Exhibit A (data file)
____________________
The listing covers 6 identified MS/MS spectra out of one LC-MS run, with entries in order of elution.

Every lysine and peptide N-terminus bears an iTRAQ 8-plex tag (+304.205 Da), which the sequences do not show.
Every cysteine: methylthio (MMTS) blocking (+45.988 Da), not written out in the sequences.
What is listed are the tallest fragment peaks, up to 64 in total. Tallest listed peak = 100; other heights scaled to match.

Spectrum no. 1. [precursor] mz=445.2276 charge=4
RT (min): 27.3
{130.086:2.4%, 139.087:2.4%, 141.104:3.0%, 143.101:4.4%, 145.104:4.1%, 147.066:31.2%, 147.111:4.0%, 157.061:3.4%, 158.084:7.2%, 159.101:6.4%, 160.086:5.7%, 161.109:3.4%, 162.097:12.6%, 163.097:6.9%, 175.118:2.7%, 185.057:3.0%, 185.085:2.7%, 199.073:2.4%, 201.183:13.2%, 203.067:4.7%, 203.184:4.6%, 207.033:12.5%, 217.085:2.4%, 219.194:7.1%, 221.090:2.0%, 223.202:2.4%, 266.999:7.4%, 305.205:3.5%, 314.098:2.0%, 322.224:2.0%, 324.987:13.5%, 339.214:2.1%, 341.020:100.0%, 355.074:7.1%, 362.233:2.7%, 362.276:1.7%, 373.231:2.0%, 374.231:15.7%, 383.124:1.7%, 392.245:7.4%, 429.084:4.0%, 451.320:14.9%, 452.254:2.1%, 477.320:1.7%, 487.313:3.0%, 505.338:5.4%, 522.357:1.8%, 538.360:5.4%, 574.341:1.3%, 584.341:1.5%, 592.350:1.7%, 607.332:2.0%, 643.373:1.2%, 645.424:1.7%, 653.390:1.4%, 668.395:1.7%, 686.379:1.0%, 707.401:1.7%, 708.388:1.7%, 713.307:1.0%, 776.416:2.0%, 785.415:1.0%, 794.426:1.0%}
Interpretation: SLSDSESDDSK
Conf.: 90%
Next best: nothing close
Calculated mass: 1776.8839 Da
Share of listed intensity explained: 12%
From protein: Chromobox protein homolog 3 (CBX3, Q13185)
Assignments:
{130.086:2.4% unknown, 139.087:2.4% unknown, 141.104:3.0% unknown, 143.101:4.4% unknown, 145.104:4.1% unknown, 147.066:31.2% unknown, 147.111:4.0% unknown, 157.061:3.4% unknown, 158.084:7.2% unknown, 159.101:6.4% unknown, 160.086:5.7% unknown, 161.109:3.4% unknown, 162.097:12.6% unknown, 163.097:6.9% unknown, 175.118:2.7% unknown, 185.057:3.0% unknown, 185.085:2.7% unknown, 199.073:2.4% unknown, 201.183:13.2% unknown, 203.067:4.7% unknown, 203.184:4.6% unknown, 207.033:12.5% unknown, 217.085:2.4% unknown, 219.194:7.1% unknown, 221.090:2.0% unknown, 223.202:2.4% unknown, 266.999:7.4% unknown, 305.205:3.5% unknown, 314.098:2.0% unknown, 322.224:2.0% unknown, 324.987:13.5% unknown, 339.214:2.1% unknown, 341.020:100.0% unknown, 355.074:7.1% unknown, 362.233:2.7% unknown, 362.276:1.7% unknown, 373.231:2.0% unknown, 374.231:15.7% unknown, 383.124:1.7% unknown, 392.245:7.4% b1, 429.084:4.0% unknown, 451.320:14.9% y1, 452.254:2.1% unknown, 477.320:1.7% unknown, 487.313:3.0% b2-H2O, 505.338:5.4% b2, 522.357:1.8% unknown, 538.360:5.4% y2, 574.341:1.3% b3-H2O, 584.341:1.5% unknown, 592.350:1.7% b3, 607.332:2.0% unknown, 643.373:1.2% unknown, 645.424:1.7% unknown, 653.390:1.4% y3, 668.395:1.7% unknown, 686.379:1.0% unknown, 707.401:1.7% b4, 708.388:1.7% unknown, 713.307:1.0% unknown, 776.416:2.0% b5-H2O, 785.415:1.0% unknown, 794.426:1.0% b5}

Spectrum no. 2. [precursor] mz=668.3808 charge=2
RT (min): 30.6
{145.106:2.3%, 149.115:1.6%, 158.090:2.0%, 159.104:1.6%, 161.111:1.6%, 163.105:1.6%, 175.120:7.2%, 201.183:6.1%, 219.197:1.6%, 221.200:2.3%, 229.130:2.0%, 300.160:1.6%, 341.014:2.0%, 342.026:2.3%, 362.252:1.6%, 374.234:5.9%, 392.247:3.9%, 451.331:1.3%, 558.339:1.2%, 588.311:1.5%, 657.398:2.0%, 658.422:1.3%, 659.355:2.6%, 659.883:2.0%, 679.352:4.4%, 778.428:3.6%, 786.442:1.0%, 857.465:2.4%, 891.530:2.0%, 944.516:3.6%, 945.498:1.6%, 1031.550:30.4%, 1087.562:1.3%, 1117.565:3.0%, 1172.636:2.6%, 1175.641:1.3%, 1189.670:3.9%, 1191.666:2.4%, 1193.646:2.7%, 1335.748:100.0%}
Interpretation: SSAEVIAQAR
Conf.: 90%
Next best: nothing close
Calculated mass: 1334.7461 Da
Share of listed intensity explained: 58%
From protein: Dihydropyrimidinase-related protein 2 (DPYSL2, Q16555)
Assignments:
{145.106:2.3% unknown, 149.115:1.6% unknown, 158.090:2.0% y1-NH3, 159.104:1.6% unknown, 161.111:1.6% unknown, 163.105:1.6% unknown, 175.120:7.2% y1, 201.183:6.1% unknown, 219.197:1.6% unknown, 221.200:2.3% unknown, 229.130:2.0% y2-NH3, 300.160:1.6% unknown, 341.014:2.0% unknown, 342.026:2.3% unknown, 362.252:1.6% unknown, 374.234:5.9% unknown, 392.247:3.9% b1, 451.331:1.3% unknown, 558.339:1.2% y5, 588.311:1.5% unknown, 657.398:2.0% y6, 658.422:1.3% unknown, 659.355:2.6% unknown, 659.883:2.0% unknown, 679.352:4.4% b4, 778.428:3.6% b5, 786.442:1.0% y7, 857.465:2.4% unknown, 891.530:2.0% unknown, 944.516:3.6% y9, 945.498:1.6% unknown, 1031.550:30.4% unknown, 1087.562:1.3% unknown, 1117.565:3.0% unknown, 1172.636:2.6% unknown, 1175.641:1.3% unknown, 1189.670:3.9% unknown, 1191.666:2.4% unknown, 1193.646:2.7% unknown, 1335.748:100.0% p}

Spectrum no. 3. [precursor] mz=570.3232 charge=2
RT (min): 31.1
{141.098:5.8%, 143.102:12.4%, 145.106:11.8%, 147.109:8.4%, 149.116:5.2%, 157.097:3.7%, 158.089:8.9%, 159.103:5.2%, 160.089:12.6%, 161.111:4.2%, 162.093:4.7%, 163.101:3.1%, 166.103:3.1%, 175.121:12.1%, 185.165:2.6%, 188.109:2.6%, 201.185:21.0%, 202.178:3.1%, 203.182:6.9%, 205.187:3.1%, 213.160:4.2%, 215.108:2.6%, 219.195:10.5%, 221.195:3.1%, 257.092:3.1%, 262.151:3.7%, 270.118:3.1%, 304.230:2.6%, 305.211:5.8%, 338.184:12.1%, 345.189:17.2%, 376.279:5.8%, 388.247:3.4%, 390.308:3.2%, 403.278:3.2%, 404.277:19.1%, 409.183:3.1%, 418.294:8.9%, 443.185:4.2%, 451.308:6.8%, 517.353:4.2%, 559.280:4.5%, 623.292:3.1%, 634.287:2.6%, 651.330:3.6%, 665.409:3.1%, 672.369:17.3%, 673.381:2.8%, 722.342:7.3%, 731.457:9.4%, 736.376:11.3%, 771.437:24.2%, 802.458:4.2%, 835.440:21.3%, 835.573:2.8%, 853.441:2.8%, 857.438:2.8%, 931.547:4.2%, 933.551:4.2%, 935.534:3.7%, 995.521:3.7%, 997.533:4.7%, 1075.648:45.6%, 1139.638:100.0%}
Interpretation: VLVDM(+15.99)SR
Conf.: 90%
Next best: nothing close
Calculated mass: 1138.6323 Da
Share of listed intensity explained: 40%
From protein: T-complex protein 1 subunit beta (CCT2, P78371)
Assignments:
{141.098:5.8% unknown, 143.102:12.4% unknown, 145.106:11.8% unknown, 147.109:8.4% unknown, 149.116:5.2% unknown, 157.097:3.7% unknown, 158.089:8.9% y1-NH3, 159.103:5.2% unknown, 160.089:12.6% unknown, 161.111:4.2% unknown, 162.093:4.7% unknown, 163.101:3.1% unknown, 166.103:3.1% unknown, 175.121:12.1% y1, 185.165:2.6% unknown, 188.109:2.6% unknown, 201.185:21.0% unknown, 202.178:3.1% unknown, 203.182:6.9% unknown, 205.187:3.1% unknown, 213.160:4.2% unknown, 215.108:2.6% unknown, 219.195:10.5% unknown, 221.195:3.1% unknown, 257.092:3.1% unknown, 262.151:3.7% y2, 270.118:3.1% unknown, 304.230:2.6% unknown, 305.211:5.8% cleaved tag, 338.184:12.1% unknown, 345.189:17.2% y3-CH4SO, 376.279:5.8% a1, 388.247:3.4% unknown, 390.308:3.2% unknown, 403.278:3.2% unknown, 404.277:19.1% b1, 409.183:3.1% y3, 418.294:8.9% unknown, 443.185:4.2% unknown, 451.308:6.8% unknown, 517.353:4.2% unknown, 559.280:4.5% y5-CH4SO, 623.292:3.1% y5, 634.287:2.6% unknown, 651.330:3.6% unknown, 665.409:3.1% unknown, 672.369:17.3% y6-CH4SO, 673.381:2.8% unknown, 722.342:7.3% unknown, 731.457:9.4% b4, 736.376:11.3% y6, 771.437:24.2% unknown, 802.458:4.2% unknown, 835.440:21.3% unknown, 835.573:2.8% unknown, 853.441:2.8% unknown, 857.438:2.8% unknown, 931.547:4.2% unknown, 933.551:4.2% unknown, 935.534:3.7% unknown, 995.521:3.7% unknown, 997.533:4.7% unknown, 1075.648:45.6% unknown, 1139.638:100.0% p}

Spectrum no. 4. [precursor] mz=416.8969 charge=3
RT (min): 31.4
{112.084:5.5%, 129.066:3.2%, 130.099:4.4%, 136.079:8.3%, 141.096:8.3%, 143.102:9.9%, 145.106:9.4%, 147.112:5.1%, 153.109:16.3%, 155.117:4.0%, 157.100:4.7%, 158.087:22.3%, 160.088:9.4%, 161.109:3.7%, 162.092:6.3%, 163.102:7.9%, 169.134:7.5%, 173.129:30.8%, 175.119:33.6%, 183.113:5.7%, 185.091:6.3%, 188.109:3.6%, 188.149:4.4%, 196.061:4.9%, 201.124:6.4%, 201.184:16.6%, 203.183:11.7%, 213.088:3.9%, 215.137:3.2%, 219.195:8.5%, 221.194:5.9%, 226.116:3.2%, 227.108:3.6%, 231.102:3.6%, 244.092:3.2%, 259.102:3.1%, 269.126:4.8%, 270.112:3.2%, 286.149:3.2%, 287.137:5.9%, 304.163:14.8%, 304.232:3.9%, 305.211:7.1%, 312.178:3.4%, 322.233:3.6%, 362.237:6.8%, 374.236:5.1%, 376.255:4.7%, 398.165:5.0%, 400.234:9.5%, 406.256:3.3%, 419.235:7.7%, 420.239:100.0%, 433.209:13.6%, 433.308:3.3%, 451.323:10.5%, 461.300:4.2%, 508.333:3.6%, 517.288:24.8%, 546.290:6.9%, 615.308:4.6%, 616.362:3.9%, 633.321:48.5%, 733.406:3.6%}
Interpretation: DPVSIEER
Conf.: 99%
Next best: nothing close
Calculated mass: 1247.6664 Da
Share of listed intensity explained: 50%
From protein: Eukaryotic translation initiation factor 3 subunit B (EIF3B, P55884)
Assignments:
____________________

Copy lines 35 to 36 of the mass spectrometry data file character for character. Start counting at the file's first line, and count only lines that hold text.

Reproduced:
From protein: T-complex protein 1 subunit beta (CCT2, P78371)
Assignments: